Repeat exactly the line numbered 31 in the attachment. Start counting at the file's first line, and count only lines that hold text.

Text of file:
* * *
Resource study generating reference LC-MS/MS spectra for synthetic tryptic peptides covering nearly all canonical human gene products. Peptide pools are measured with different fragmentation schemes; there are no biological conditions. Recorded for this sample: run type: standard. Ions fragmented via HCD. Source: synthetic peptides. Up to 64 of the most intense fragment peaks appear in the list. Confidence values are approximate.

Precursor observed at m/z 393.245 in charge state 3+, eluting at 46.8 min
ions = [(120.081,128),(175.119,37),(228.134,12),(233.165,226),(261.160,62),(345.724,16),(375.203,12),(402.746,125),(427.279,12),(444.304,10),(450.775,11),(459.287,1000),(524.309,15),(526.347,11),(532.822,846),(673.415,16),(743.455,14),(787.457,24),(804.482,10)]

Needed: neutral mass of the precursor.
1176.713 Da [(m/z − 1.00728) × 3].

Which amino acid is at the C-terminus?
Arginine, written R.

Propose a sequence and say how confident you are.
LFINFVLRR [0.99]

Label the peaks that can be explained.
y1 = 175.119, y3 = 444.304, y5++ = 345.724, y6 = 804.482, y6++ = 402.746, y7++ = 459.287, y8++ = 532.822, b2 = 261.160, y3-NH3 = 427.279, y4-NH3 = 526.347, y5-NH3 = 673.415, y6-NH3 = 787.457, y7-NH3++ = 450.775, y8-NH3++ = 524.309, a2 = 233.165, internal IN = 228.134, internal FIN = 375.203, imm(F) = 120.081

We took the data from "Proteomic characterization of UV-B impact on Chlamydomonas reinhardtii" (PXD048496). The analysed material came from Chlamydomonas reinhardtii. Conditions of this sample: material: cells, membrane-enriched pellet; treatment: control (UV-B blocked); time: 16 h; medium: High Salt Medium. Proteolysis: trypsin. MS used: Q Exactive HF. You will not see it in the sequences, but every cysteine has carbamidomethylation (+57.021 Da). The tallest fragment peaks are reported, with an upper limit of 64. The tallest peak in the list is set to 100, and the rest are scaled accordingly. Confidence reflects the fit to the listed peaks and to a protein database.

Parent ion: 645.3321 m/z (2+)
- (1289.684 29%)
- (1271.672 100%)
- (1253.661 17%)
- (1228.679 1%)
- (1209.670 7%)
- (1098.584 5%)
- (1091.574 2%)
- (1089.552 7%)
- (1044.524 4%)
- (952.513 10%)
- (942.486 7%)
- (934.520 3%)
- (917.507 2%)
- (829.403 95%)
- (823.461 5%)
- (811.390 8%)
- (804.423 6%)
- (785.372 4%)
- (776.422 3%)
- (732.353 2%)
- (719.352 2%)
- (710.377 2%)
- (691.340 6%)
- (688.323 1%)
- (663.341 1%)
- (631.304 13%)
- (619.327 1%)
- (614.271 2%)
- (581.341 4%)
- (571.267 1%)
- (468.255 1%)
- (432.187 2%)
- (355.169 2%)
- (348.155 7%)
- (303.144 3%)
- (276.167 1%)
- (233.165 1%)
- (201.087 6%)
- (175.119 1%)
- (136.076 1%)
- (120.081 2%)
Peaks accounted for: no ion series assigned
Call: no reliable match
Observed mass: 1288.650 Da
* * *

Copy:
- (785.372 4%)